Page 959 - Week 03 - Thursday, 3 April 2008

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MR STANHOPE: I thank Ms Porter for the question. The report of the ACT innovation system prepared by Howard Partners, which I released on 19 March, is a very significant piece of work that contains key messages for all Canberrans—for the business community, for our public sector research organisations, for the creative sector, and indeed for the public sector, which should not be immune from a conversation about innovation here in the ACT.

Innovation is important. A greater focus on innovation is necessary to enable us to convert the territory’s considerable capabilities and endowments to enduring economic outcomes—outcomes that also support our social and societal aspirations. We all know that in recent years the ACT has experienced sustained economic growth and improvements in living standards. The challenge for us now is to ensure that this momentum is sustained well into the future.

Systemic innovation is at the heart of any well-functioning economy. The ACT economy is unique among the Australian jurisdictions. We have no ports or mines, no agriculture of major significance—nor any large-scale manufacturing activities. These sectors, which are international in their scope, are often the vehicles of innovation in our Australian jurisdictions.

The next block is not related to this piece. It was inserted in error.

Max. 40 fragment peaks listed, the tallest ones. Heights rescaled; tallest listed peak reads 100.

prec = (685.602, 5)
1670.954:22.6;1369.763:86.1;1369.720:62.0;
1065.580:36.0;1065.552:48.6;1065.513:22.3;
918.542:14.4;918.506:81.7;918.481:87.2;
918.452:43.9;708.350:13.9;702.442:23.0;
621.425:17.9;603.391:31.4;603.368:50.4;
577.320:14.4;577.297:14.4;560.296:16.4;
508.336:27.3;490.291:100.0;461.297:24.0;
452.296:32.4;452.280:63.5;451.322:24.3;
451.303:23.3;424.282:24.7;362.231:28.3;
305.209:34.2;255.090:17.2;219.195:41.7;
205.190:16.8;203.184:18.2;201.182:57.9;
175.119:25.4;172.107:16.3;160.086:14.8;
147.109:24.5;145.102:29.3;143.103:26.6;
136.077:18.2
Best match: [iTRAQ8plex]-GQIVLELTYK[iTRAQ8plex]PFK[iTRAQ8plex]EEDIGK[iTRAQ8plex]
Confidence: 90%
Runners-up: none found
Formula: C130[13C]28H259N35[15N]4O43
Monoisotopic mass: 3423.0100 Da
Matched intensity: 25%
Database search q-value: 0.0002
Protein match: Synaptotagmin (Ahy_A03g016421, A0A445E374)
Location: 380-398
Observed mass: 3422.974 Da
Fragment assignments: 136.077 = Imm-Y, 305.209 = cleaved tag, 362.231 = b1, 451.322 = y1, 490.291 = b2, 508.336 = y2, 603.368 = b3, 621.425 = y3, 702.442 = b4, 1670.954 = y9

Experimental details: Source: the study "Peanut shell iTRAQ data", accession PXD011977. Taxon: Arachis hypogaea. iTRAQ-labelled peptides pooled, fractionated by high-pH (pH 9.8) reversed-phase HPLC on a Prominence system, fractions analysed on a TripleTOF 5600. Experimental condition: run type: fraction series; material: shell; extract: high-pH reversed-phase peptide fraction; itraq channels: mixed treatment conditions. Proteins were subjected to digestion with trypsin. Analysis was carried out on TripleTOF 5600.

However, the territory does have a highly service-oriented economy with an undeniable link to the business of government. We also have a huge asset in our human capital—some of the nation’s best and brightest minds. We have internationally renowned research and education institutions, including the ANU, the University of Canberra, CSIRO and NICTA—organisations that have distinguished themselves amongst their peers in their respective fields for their high-quality research activities.

By undertaking this study into the innovation system, we have gained a much deeper insight into the ACT innovation system. We now appreciate that it extends far beyond our significant capacity in the scientific research and development fields. The study notes the importance of creativity to the innovation process and the creative industry sectors, including art and design and the national collecting institutions. By building on the strong foundations we already have, we will enhance our innovation capability in the territory and we will be better positioned to compete globally to be at the forefront of world’s best practice.

Innovation policy has been actively pursued at all levels of government within Australia and across other economies. Organisations such as the OECD and the EU have strong innovation agendas. I think members would recall that earlier this year the commonwealth government announced its own review of the national innovation system, with the idea of ensuring that Australia remains among the world leaders in innovation.

It is pleasing that the initiative in commissioning this particular study by Howard Partners precedes the Australian government’s and as such puts us in a strong position to provide significant input to the national review and some of the other program initiatives around innovation that the commonwealth is looking at at the moment.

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